Sorry 2016, but you suck in so many ways so far.. 😦 Some days ago, we said goodbye to an esteemed colleague, friend and mentor, Martin Wolpers, and now this. It seems like someone is in need of some “stars” (or rock stars if you will), up there. I know we certainly needed them as they have been a great source of inspiration as well as our guiding beacons for so many years.
Erik Duval has been so many things for so many people. He has affected willingly but also without him knowing, the lives and professional paths of colleagues and researchers worldwide. And he will always be our rock star for that. For me, and this is something I owe to confess, he has been the only reason why I still think that my domain of research, metadata, is cool. Starting out my PhD in 2009, I found myself in Terchova for the JTEL Summer School. Among the other PhD candidates, I was maybe the only one that was doing a PhD on metadata. I felt really lonely and isolated with all the PLEs, Webquests, etc., going around and other related topics. And then, this session took place where the coolest man in the event was talking about metadata! This was it… I never looked back and still don’t. Metadata rules! 😉
Some time after that we met in Budapest for a winter school on repositories, metadata, the works! An amazing experience and a terrifying one, when I stood up and presented a session with him sitting right there along with Frans Van Assche (talk about being nervous). One year later, we met again in Ohrid, FYROM for the next Summer School and he was there again. One afternoon, we decided that it would be nice to play a bit of football, PhD Tutors VS PhD Students, in a small tennis court the hotel had (yes, football in a tennis court – having a PhD or trying to get one doesn’t mean you always make the best decisions in life!). Erik was on the team of the supervisors and he was quite good as well. It was amazing to me to see how open he was and how little he would care about his image as a professor and whatnot, at the time when all the professors I knew where nothing like that. Playing football? With PhD students? In shorts? Come on… Anyway, we played and played and some time after, Erik got away with a nasty cut cause of some loose ball that hit him on his sunglasses. And he was super cool about it also. He just put something on it and continued to play a bit more. And as for myself, I was the second one to get injured as I was tackled (clean tackling though) to the ground by a fellow student (thanks Gonzalo!), nearly breaking my arm. It was a nice game! 😉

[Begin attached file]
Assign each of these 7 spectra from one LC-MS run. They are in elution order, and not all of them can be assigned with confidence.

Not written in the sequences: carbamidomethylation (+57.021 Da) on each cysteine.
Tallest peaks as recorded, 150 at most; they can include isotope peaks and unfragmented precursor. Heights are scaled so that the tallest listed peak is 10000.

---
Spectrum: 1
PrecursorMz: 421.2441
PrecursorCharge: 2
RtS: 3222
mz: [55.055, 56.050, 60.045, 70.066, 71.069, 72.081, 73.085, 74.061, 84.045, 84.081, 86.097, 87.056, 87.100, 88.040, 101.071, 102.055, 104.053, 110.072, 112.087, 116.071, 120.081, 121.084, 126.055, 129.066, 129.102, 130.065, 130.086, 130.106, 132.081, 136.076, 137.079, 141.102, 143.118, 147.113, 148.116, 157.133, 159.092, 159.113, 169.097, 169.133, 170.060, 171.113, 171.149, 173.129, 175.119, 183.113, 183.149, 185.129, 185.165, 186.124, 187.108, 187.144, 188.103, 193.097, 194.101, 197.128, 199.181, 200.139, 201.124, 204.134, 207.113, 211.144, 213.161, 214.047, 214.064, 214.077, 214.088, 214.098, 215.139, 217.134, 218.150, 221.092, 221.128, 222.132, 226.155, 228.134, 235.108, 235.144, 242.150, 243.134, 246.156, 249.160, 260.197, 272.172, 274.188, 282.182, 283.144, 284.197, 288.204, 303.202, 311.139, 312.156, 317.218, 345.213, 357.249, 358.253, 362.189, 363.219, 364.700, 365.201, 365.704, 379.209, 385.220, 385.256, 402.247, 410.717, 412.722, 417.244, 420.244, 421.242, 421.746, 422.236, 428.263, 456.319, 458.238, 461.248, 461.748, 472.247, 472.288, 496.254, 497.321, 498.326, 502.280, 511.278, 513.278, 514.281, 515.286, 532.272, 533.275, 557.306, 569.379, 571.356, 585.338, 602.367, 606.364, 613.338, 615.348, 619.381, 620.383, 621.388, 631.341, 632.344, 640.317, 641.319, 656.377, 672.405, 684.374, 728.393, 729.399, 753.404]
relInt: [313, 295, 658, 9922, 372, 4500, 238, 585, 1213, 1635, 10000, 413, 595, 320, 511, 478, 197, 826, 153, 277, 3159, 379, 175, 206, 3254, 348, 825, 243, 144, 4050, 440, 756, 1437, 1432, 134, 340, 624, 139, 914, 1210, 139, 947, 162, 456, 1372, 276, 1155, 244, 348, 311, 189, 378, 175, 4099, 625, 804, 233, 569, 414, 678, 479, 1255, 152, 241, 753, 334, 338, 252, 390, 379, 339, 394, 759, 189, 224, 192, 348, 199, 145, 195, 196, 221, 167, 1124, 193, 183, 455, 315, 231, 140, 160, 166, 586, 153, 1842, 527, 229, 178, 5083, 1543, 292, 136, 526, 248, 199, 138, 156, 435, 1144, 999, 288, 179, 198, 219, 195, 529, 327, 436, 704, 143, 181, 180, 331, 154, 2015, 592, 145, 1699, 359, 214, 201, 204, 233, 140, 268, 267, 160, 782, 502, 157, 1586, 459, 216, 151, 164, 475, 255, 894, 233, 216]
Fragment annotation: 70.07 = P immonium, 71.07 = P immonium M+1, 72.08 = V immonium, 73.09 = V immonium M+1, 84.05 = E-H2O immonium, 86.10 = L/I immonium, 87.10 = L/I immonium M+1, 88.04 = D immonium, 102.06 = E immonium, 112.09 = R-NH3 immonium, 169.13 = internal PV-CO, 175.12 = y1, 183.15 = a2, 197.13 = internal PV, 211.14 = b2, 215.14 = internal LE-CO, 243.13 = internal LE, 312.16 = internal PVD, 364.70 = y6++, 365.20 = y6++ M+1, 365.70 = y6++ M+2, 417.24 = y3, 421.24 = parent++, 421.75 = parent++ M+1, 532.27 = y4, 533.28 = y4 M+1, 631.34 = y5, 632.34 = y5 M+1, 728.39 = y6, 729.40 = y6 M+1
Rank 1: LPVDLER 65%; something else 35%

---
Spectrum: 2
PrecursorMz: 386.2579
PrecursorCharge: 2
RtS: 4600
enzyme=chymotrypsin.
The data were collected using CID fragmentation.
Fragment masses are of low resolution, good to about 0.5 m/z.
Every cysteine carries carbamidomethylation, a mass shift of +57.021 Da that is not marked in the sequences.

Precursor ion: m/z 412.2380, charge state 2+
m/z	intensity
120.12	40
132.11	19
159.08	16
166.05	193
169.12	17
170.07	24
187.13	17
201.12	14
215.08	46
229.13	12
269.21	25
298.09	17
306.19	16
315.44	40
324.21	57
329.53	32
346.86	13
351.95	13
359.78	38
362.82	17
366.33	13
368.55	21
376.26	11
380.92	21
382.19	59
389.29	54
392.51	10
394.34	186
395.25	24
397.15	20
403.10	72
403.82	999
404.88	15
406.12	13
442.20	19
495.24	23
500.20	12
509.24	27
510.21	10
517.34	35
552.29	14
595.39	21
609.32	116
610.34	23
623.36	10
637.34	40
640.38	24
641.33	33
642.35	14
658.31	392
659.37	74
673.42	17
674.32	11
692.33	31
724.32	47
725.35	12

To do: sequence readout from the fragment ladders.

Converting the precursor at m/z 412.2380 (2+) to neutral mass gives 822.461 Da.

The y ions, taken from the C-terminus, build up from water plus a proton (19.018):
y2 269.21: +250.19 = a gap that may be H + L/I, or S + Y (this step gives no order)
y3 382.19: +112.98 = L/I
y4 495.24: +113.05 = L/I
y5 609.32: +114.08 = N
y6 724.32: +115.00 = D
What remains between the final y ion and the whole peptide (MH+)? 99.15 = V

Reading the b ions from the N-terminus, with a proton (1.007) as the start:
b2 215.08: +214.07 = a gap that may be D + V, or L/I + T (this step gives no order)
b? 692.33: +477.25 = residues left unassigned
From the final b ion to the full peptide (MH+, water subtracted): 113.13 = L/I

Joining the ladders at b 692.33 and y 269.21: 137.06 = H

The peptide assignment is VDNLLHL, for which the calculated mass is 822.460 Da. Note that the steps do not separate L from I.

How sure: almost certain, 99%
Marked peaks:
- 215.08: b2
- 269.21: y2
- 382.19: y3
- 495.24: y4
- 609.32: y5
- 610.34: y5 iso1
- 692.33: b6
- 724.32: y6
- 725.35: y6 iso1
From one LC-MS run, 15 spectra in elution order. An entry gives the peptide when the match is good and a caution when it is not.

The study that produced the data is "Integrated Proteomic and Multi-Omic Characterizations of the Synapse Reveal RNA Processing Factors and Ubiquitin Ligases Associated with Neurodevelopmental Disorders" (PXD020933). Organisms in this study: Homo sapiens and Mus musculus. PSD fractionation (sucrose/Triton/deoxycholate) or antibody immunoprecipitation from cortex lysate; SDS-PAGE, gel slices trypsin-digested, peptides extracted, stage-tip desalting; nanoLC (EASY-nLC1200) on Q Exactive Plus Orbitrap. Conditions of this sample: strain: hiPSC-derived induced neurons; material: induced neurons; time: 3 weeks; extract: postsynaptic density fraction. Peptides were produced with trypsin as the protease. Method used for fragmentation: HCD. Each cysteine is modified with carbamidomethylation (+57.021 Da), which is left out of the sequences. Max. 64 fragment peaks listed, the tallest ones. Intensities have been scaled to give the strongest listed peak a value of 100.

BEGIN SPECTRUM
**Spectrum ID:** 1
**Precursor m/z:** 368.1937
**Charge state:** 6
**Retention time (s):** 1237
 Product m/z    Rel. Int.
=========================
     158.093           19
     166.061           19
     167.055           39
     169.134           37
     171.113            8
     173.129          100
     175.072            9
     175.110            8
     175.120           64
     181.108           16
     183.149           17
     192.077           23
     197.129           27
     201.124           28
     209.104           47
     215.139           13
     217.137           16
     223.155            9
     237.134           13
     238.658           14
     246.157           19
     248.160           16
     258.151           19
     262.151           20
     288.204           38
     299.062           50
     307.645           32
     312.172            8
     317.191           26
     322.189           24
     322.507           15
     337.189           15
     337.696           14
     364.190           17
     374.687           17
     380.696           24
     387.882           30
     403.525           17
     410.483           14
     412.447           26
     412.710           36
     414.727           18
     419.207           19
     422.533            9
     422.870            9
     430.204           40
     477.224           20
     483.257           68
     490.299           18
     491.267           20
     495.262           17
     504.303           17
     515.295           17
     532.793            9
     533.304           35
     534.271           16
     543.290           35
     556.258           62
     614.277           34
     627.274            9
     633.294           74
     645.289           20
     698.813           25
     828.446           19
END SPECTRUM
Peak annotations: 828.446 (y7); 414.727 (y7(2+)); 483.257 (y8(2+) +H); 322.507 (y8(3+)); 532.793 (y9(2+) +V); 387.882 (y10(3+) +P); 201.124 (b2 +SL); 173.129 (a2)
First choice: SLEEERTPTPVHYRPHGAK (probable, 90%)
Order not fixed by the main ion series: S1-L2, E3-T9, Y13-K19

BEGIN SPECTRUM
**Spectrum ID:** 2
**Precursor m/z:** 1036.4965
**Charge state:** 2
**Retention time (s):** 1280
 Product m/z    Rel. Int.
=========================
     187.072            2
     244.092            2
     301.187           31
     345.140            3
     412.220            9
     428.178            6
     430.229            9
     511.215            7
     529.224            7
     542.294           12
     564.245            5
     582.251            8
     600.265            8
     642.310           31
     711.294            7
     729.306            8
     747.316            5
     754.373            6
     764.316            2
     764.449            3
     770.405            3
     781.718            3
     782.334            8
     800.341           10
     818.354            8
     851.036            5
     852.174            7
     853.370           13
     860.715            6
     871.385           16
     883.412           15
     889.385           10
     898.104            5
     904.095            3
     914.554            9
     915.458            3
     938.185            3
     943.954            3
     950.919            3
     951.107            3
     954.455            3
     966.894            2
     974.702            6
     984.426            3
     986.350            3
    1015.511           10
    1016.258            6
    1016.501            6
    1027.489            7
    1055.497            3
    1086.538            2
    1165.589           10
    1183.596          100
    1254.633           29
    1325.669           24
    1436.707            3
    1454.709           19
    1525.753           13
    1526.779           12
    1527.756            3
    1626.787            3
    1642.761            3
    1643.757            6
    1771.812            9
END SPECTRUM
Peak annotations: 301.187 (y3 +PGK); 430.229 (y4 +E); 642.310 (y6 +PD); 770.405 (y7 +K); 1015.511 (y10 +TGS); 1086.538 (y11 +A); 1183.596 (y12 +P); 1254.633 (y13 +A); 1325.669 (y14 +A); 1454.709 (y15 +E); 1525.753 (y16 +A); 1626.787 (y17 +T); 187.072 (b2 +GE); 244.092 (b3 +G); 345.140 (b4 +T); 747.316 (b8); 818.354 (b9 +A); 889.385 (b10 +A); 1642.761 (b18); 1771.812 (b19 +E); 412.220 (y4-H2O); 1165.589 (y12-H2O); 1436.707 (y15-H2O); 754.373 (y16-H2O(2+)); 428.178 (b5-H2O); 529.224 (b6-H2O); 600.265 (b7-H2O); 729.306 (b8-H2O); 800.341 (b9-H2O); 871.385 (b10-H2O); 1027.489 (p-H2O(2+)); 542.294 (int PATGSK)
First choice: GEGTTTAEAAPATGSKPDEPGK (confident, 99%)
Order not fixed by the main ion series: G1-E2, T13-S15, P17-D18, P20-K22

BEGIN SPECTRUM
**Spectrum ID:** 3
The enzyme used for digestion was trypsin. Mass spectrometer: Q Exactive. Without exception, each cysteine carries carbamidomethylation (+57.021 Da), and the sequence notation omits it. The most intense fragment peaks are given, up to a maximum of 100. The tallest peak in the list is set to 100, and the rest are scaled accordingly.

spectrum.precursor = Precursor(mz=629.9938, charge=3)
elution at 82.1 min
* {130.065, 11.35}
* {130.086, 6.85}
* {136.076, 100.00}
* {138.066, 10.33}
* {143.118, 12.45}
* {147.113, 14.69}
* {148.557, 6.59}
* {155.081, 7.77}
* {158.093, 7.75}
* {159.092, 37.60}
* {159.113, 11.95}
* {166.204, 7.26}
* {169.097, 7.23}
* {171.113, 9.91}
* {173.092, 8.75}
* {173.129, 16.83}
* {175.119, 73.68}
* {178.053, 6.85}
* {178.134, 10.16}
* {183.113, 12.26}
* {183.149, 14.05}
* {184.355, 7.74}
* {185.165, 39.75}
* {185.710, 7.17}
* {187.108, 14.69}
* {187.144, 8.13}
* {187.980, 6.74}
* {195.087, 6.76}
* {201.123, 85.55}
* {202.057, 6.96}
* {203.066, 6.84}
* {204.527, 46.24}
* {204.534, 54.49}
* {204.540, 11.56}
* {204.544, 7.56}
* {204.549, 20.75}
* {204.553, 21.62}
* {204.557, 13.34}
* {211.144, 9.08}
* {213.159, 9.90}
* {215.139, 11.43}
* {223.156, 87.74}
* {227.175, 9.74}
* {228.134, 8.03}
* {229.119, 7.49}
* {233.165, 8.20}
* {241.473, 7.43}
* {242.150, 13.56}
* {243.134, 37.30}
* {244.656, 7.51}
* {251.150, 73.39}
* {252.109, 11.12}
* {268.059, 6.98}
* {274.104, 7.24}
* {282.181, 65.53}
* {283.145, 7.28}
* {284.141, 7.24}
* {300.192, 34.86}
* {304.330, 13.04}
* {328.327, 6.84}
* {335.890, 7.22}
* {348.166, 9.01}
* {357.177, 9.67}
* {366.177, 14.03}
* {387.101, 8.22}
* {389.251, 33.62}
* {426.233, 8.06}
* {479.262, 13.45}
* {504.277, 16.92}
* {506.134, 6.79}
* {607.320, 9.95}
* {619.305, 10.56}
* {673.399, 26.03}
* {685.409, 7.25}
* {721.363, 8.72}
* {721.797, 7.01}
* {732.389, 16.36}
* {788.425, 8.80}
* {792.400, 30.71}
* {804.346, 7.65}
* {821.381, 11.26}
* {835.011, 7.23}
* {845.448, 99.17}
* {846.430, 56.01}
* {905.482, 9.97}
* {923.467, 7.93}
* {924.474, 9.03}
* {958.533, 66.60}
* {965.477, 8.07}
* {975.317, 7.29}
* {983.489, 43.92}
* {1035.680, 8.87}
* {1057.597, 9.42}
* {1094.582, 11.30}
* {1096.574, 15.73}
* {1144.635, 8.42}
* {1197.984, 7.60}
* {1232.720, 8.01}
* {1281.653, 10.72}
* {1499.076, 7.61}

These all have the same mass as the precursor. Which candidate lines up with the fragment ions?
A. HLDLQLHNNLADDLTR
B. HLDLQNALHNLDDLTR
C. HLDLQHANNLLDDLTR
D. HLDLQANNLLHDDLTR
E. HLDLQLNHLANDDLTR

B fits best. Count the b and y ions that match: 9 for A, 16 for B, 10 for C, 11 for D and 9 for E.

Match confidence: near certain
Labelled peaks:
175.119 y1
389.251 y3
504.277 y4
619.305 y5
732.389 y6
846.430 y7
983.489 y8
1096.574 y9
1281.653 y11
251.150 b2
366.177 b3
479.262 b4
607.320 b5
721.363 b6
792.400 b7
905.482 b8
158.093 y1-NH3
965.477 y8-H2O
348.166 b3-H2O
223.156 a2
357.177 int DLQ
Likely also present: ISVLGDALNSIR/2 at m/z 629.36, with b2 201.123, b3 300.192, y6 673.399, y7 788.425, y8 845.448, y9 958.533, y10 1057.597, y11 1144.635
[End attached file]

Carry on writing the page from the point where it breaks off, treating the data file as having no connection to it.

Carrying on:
After that, we met again in Banff, Calgary in 2011 for the 1st ever Learning Analytics Conference. I was there on my own, knowing few if any at all, of the participants and I was killing some time before the conference, sitting in the restaurant of the venue. He was there with his daughter, Hannah, and I remember how friendly he was when our eyes met, inviting me to dine with them and Xavier Ochoa, another one of my favorite metadata people! Cannot remember much from this dinner as I was somewhat amazed, thrilled and a bit scared to be having dinner with him, but it was one of these life-changing experiences discussing about work, life and everything.
We met frequently the upcoming years on an occasion or two, until he had to step down due to his illness. I kept reading each one of his posts, looking to find a glimmer of hope. He has been such a bright example facing all of this in such a way. Being so open and cool about it. I could not expect less. I woke up yesterday morning and saw the post from a friend. I was numb. I still am. I see myself as rather emotional but was not expecting that it would hit me so hard. I decided to put my thoughts up here, partly to be able to deal with it and partly to let everyone know how f*** awesome Prof. Erik Duval has been, even in little things. I bid you farewell, in a mix of teary smiles or smiling tears. You have always been our piano man, getting all of us to dance and sing along to whatever tune you were playing. Thank you for being around.
Till we meet again, metadata man.